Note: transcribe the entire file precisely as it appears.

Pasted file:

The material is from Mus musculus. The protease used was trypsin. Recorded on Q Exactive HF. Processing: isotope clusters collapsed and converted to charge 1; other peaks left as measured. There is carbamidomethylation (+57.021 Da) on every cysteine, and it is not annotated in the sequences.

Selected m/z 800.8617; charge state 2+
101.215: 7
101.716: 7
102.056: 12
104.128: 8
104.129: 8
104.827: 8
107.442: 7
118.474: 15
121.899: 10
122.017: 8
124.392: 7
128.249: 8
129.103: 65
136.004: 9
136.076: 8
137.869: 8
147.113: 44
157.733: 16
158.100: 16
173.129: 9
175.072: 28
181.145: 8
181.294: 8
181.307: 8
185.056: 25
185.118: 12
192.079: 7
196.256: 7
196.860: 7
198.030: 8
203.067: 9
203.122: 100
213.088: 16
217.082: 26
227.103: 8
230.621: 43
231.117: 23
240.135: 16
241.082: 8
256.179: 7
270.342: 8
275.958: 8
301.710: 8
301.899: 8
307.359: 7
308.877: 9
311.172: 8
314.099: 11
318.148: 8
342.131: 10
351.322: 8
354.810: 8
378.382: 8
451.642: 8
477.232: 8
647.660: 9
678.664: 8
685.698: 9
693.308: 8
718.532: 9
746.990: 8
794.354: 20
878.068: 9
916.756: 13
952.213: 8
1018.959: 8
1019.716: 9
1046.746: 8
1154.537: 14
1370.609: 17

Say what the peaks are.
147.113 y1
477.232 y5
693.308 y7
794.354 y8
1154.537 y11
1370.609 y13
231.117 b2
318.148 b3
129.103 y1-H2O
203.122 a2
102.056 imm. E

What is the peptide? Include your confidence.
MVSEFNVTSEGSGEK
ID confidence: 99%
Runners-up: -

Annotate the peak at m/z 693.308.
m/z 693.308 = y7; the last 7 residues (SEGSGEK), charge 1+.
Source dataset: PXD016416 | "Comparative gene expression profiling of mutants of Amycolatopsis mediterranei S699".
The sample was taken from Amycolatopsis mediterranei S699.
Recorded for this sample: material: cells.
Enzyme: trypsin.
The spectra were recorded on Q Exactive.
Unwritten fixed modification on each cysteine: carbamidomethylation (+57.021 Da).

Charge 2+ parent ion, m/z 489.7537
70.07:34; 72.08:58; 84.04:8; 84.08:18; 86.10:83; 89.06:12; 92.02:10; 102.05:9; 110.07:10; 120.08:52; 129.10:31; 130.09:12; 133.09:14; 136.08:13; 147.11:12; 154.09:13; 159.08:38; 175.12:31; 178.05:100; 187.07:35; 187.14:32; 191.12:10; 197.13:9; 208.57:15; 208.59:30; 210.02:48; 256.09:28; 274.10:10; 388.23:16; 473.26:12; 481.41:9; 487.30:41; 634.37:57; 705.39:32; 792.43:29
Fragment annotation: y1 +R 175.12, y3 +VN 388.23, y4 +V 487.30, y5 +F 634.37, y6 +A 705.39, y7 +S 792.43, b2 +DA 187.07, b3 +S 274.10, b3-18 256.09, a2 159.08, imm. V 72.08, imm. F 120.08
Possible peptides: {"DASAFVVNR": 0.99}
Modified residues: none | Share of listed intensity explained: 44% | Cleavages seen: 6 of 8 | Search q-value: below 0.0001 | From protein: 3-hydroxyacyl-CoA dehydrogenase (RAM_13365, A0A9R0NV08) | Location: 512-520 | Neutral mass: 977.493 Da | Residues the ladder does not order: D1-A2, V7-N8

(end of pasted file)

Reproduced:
The material is from Mus musculus. The protease used was trypsin. Recorded on Q Exactive HF. Processing: isotope clusters collapsed and converted to charge 1; other peaks left as measured. There is carbamidomethylation (+57.021 Da) on every cysteine, and it is not annotated in the sequences.

Selected m/z 800.8617; charge state 2+
101.215: 7
101.716: 7
102.056: 12
104.128: 8
104.129: 8
104.827: 8
107.442: 7
118.474: 15
121.899: 10
122.017: 8
124.392: 7
128.249: 8
129.103: 65
136.004: 9
136.076: 8
137.869: 8
147.113: 44
157.733: 16
158.100: 16
173.129: 9
175.072: 28
181.145: 8
181.294: 8
181.307: 8
185.056: 25
185.118: 12
192.079: 7
196.256: 7
196.860: 7
198.030: 8
203.067: 9
203.122: 100
213.088: 16
217.082: 26
227.103: 8
230.621: 43
231.117: 23
240.135: 16
241.082: 8
256.179: 7
270.342: 8
275.958: 8
301.710: 8
301.899: 8
307.359: 7
308.877: 9
311.172: 8
314.099: 11
318.148: 8
342.131: 10
351.322: 8
354.810: 8
378.382: 8
451.642: 8
477.232: 8
647.660: 9
678.664: 8
685.698: 9
693.308: 8
718.532: 9
746.990: 8
794.354: 20
878.068: 9
916.756: 13
952.213: 8
1018.959: 8
1019.716: 9
1046.746: 8
1154.537: 14
1370.609: 17

Say what the peaks are.
147.113 y1
477.232 y5
693.308 y7
794.354 y8
1154.537 y11
1370.609 y13
231.117 b2
318.148 b3
129.103 y1-H2O
203.122 a2
102.056 imm. E

What is the peptide? Include your confidence.
MVSEFNVTSEGSGEK
ID confidence: 99%
Runners-up: -

Annotate the peak at m/z 693.308.
m/z 693.308 = y7; the last 7 residues (SEGSGEK), charge 1+.
Source dataset: PXD016416 | "Comparative gene expression profiling of mutants of Amycolatopsis mediterranei S699".
The sample was taken from Amycolatopsis mediterranei S699.
Recorded for this sample: material: cells.
Enzyme: trypsin.
The spectra were recorded on Q Exactive.
Unwritten fixed modification on each cysteine: carbamidomethylation (+57.021 Da).

Charge 2+ parent ion, m/z 489.7537
70.07:34; 72.08:58; 84.04:8; 84.08:18; 86.10:83; 89.06:12; 92.02:10; 102.05:9; 110.07:10; 120.08:52; 129.10:31; 130.09:12; 133.09:14; 136.08:13; 147.11:12; 154.09:13; 159.08:38; 175.12:31; 178.05:100; 187.07:35; 187.14:32; 191.12:10; 197.13:9; 208.57:15; 208.59:30; 210.02:48; 256.09:28; 274.10:10; 388.23:16; 473.26:12; 481.41:9; 487.30:41; 634.37:57; 705.39:32; 792.43:29
Fragment annotation: y1 +R 175.12, y3 +VN 388.23, y4 +V 487.30, y5 +F 634.37, y6 +A 705.39, y7 +S 792.43, b2 +DA 187.07, b3 +S 274.10, b3-18 256.09, a2 159.08, imm. V 72.08, imm. F 120.08
Possible peptides: {"DASAFVVNR": 0.99}
Modified residues: none | Share of listed intensity explained: 44% | Cleavages seen: 6 of 8 | Search q-value: below 0.0001 | From protein: 3-hydroxyacyl-CoA dehydrogenase (RAM_13365, A0A9R0NV08) | Location: 512-520 | Neutral mass: 977.493 Da | Residues the ladder does not order: D1-A2, V7-N8